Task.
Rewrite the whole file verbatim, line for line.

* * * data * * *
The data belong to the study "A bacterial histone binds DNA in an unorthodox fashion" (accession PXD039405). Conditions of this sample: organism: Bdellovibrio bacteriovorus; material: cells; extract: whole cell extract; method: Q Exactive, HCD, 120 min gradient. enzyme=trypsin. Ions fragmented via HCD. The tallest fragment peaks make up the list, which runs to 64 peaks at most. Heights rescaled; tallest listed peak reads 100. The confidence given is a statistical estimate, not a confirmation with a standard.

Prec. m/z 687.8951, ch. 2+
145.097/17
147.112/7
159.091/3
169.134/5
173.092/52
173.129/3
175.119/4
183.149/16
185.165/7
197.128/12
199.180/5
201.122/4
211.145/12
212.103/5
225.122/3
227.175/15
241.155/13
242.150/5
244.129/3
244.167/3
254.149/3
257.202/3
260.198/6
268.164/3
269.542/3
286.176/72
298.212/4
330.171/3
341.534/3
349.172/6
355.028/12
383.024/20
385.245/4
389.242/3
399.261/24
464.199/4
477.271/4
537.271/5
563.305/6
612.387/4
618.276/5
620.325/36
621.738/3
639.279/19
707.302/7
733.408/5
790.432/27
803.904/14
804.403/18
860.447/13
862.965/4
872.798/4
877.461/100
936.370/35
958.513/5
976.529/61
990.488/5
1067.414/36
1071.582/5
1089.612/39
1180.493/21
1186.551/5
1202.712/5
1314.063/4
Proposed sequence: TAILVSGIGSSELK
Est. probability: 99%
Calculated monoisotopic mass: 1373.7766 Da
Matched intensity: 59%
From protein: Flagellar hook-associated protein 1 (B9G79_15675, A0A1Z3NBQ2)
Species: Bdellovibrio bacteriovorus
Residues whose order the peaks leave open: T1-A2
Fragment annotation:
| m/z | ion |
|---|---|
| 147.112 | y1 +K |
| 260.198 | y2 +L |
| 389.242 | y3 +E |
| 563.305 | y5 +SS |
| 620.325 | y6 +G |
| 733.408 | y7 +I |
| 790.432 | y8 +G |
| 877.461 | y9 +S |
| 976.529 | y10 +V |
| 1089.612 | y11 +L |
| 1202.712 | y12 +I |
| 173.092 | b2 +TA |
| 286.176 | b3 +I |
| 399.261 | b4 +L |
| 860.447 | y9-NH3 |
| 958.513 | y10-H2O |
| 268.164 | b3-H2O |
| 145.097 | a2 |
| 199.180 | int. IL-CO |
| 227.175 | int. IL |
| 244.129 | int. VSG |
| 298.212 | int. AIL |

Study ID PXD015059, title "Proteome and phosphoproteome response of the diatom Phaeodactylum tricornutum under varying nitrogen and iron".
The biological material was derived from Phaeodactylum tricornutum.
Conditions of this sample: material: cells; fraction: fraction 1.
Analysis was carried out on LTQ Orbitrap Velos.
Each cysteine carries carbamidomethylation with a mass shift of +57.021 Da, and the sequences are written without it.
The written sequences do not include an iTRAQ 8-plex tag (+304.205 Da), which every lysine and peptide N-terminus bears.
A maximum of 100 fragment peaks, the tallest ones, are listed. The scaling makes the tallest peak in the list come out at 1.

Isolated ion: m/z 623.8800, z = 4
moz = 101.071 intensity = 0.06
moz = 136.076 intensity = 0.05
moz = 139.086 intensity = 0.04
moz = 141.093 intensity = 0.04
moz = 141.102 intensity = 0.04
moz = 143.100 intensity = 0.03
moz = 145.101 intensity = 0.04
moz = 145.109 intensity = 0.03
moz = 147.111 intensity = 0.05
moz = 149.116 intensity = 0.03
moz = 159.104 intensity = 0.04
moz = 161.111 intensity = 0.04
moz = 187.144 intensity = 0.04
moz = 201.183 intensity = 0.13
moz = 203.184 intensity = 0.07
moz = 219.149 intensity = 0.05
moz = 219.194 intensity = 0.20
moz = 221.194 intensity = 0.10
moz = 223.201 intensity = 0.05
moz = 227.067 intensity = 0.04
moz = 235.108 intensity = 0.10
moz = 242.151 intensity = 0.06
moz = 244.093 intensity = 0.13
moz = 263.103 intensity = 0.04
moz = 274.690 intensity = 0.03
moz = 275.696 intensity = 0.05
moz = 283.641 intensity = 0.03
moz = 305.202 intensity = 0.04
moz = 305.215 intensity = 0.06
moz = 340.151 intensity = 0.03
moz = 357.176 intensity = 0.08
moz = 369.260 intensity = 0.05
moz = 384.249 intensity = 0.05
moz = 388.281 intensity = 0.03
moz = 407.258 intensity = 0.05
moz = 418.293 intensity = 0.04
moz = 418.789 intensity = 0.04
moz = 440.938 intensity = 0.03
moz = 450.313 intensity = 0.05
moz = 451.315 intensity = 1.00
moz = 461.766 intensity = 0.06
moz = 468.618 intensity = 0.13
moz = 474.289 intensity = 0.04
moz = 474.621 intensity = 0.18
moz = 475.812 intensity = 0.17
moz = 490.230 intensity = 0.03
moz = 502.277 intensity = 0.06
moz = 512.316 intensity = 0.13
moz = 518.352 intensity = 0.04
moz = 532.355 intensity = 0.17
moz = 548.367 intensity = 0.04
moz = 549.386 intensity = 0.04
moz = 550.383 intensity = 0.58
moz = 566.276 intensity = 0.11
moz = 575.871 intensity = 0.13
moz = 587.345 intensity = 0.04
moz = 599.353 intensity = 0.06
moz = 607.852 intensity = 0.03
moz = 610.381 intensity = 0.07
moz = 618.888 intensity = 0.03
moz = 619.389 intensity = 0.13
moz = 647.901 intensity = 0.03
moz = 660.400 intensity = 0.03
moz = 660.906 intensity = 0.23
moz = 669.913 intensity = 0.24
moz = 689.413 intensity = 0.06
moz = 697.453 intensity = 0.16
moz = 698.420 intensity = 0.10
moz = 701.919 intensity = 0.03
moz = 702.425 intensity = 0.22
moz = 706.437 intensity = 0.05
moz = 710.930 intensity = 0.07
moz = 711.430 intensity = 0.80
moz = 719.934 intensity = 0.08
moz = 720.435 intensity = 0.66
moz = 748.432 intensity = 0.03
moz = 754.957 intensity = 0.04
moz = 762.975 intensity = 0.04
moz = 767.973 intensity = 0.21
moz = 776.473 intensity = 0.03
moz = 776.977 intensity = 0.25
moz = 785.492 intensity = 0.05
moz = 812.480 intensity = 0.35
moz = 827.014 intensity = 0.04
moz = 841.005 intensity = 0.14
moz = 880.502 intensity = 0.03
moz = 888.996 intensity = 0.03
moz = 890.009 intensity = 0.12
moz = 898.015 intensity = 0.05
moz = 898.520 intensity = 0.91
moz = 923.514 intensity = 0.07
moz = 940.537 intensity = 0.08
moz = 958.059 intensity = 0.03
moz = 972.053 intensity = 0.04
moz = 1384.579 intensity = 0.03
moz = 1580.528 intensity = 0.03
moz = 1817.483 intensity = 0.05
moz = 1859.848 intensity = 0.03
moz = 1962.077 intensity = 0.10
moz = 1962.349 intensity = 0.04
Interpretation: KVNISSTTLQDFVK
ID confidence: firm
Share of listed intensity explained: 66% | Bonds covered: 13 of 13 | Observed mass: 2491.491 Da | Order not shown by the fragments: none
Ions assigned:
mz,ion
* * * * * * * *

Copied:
The data belong to the study "A bacterial histone binds DNA in an unorthodox fashion" (accession PXD039405). Conditions of this sample: organism: Bdellovibrio bacteriovorus; material: cells; extract: whole cell extract; method: Q Exactive, HCD, 120 min gradient. enzyme=trypsin. Ions fragmented via HCD. The tallest fragment peaks make up the list, which runs to 64 peaks at most. Heights rescaled; tallest listed peak reads 100. The confidence given is a statistical estimate, not a confirmation with a standard.

Prec. m/z 687.8951, ch. 2+
145.097/17
147.112/7
159.091/3
169.134/5
173.092/52
173.129/3
175.119/4
183.149/16
185.165/7
197.128/12
199.180/5
201.122/4
211.145/12
212.103/5
225.122/3
227.175/15
241.155/13
242.150/5
244.129/3
244.167/3
254.149/3
257.202/3
260.198/6
268.164/3
269.542/3
286.176/72
298.212/4
330.171/3
341.534/3
349.172/6
355.028/12
383.024/20
385.245/4
389.242/3
399.261/24
464.199/4
477.271/4
537.271/5
563.305/6
612.387/4
618.276/5
620.325/36
621.738/3
639.279/19
707.302/7
733.408/5
790.432/27
803.904/14
804.403/18
860.447/13
862.965/4
872.798/4
877.461/100
936.370/35
958.513/5
976.529/61
990.488/5
1067.414/36
1071.582/5
1089.612/39
1180.493/21
1186.551/5
1202.712/5
1314.063/4
Proposed sequence: TAILVSGIGSSELK
Est. probability: 99%
Calculated monoisotopic mass: 1373.7766 Da
Matched intensity: 59%
From protein: Flagellar hook-associated protein 1 (B9G79_15675, A0A1Z3NBQ2)
Species: Bdellovibrio bacteriovorus
Residues whose order the peaks leave open: T1-A2
Fragment annotation:
| m/z | ion |
|---|---|
| 147.112 | y1 +K |
| 260.198 | y2 +L |
| 389.242 | y3 +E |
| 563.305 | y5 +SS |
| 620.325 | y6 +G |
| 733.408 | y7 +I |
| 790.432 | y8 +G |
| 877.461 | y9 +S |
| 976.529 | y10 +V |
| 1089.612 | y11 +L |
| 1202.712 | y12 +I |
| 173.092 | b2 +TA |
| 286.176 | b3 +I |
| 399.261 | b4 +L |
| 860.447 | y9-NH3 |
| 958.513 | y10-H2O |
| 268.164 | b3-H2O |
| 145.097 | a2 |
| 199.180 | int. IL-CO |
| 227.175 | int. IL |
| 244.129 | int. VSG |
| 298.212 | int. AIL |

Study ID PXD015059, title "Proteome and phosphoproteome response of the diatom Phaeodactylum tricornutum under varying nitrogen and iron".
The biological material was derived from Phaeodactylum tricornutum.
Conditions of this sample: material: cells; fraction: fraction 1.
Analysis was carried out on LTQ Orbitrap Velos.
Each cysteine carries carbamidomethylation with a mass shift of +57.021 Da, and the sequences are written without it.
The written sequences do not include an iTRAQ 8-plex tag (+304.205 Da), which every lysine and peptide N-terminus bears.
A maximum of 100 fragment peaks, the tallest ones, are listed. The scaling makes the tallest peak in the list come out at 1.

Isolated ion: m/z 623.8800, z = 4
moz = 101.071 intensity = 0.06
moz = 136.076 intensity = 0.05
moz = 139.086 intensity = 0.04
moz = 141.093 intensity = 0.04
moz = 141.102 intensity = 0.04
moz = 143.100 intensity = 0.03
moz = 145.101 intensity = 0.04
moz = 145.109 intensity = 0.03
moz = 147.111 intensity = 0.05
moz = 149.116 intensity = 0.03
moz = 159.104 intensity = 0.04
moz = 161.111 intensity = 0.04
moz = 187.144 intensity = 0.04
moz = 201.183 intensity = 0.13
moz = 203.184 intensity = 0.07
moz = 219.149 intensity = 0.05
moz = 219.194 intensity = 0.20
moz = 221.194 intensity = 0.10
moz = 223.201 intensity = 0.05
moz = 227.067 intensity = 0.04
moz = 235.108 intensity = 0.10
moz = 242.151 intensity = 0.06
moz = 244.093 intensity = 0.13
moz = 263.103 intensity = 0.04
moz = 274.690 intensity = 0.03
moz = 275.696 intensity = 0.05
moz = 283.641 intensity = 0.03
moz = 305.202 intensity = 0.04
moz = 305.215 intensity = 0.06
moz = 340.151 intensity = 0.03
moz = 357.176 intensity = 0.08
moz = 369.260 intensity = 0.05
moz = 384.249 intensity = 0.05
moz = 388.281 intensity = 0.03
moz = 407.258 intensity = 0.05
moz = 418.293 intensity = 0.04
moz = 418.789 intensity = 0.04
moz = 440.938 intensity = 0.03
moz = 450.313 intensity = 0.05
moz = 451.315 intensity = 1.00
moz = 461.766 intensity = 0.06
moz = 468.618 intensity = 0.13
moz = 474.289 intensity = 0.04
moz = 474.621 intensity = 0.18
moz = 475.812 intensity = 0.17
moz = 490.230 intensity = 0.03
moz = 502.277 intensity = 0.06
moz = 512.316 intensity = 0.13
moz = 518.352 intensity = 0.04
moz = 532.355 intensity = 0.17
moz = 548.367 intensity = 0.04
moz = 549.386 intensity = 0.04
moz = 550.383 intensity = 0.58
moz = 566.276 intensity = 0.11
moz = 575.871 intensity = 0.13
moz = 587.345 intensity = 0.04
moz = 599.353 intensity = 0.06
moz = 607.852 intensity = 0.03
moz = 610.381 intensity = 0.07
moz = 618.888 intensity = 0.03
moz = 619.389 intensity = 0.13
moz = 647.901 intensity = 0.03
moz = 660.400 intensity = 0.03
moz = 660.906 intensity = 0.23
moz = 669.913 intensity = 0.24
moz = 689.413 intensity = 0.06
moz = 697.453 intensity = 0.16
moz = 698.420 intensity = 0.10
moz = 701.919 intensity = 0.03
moz = 702.425 intensity = 0.22
moz = 706.437 intensity = 0.05
moz = 710.930 intensity = 0.07
moz = 711.430 intensity = 0.80
moz = 719.934 intensity = 0.08
moz = 720.435 intensity = 0.66
moz = 748.432 intensity = 0.03
moz = 754.957 intensity = 0.04
moz = 762.975 intensity = 0.04
moz = 767.973 intensity = 0.21
moz = 776.473 intensity = 0.03
moz = 776.977 intensity = 0.25
moz = 785.492 intensity = 0.05
moz = 812.480 intensity = 0.35
moz = 827.014 intensity = 0.04
moz = 841.005 intensity = 0.14
moz = 880.502 intensity = 0.03
moz = 888.996 intensity = 0.03
moz = 890.009 intensity = 0.12
moz = 898.015 intensity = 0.05
moz = 898.520 intensity = 0.91
moz = 923.514 intensity = 0.07
moz = 940.537 intensity = 0.08
moz = 958.059 intensity = 0.03
moz = 972.053 intensity = 0.04
moz = 1384.579 intensity = 0.03
moz = 1580.528 intensity = 0.03
moz = 1817.483 intensity = 0.05
moz = 1859.848 intensity = 0.03
moz = 1962.077 intensity = 0.10
moz = 1962.349 intensity = 0.04
Interpretation: KVNISSTTLQDFVK
ID confidence: firm
Share of listed intensity explained: 66% | Bonds covered: 13 of 13 | Observed mass: 2491.491 Da | Order not shown by the fragments: none
Ions assigned:
mz,ion